Does value matter in orthopaedic trauma: a survey of Orthopaedic Trauma Association members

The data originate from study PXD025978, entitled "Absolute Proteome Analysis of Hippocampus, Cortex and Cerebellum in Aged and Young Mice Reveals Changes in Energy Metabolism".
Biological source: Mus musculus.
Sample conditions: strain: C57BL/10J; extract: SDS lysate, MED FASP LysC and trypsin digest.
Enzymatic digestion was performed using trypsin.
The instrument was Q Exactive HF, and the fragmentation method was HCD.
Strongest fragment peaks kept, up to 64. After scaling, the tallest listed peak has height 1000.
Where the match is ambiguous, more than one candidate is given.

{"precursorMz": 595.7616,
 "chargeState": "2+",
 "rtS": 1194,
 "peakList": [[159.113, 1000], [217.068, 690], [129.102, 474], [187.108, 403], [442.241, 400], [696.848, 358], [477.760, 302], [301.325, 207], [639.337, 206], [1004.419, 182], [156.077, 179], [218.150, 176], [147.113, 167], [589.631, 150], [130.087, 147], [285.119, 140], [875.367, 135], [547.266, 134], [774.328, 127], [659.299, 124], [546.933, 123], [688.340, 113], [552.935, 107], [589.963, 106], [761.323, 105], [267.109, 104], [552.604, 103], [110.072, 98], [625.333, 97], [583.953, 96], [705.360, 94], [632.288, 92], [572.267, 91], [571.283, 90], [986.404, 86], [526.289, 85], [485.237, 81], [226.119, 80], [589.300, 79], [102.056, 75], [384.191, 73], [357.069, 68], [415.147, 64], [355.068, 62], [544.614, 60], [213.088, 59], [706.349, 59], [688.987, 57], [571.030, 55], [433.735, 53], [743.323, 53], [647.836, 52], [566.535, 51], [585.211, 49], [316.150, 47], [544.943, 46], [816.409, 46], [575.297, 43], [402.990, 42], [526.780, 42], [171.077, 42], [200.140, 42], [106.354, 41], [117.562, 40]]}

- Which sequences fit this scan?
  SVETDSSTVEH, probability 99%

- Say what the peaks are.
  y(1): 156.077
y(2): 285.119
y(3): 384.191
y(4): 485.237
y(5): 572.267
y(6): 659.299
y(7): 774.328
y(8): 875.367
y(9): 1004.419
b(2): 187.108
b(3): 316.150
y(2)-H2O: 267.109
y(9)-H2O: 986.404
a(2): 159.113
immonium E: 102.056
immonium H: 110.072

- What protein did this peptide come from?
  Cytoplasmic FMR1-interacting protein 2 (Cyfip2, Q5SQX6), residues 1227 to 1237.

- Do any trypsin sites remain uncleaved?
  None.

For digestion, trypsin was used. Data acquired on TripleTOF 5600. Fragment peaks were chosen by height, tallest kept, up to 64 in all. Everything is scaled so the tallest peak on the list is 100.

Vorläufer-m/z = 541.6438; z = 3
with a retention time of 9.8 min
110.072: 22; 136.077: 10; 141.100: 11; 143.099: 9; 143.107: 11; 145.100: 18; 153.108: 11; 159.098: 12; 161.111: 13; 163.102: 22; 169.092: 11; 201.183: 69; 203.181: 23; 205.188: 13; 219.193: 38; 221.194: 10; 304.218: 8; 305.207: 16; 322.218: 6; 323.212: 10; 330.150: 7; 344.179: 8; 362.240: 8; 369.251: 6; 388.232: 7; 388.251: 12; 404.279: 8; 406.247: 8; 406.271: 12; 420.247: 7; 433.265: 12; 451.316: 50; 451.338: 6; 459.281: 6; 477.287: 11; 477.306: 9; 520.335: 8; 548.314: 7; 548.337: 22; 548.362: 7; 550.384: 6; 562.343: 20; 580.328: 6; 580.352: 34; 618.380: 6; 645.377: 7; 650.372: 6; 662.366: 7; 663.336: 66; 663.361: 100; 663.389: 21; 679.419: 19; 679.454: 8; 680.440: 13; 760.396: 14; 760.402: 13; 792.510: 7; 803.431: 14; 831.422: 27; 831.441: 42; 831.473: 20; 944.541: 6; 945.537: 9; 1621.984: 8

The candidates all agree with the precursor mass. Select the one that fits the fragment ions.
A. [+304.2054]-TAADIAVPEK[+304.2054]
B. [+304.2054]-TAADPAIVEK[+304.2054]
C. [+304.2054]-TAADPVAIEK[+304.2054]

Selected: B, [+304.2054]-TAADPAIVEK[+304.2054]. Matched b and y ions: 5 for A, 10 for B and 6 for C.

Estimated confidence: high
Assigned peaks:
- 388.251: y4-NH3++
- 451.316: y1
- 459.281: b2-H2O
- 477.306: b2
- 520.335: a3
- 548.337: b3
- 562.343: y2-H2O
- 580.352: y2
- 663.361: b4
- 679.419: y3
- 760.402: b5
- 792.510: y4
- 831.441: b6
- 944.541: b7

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OBJECTIVES: With value-based payment models on the horizon, this study was designed to examine the perceptions of value-based care among orthopaedic traumatologists and how they influence their practice. DESIGN: Systems-based survey study. SETTING: Orthopaedic Trauma Association (OTA) research surveys. PARTICIPANTS: OTA members. MAIN OUTCOME MEASURE: Thirty-eight-question surveys focusing on 5 areas related to value-based care: understanding value, assessing interest, barriers, perceptions around implementing value-based strategies, and policy. RESULTS: Of 1106 OTA members, 252 members responded for a response rate of 22.7%. Consideration around cost was not different between hospital, academic, and private practice settings (P = 0.47). Previous reported experience in finance increased the amount surgical decision-making was influenced by cost (P < 0.01), along with reported understanding of implant costs (P < 0.01). Over half of the respondents (59.4%) believed value-based payments are coming to orthopaedic trauma. The vast majority (88.5%) believed bundled payments would be unsuccessful or only partially successful. With respect to barriers, a third of respondents (34.7%) indicated accurate cost data prevented the implementation of programs that track and maximize value, another third (31.5%) attributed it to a limited ability to collect patient-reported outcomes, and the rest (33.8%) were split between lack of institutional interest and access to funding. CONCLUSION: Our study indicated the understanding of value in orthopaedic trauma is limited and practice integration is rare. Reported experience in finance was the only factor associated with increased consideration of value-based care in practice. Our results highlight the need for increased exposure and resources to changing health care policy, specifically for orthopaedic traumatologists. LEVEL OF EVIDENCE: Level V. See Instructions for Authors for a complete description of levels of evidence.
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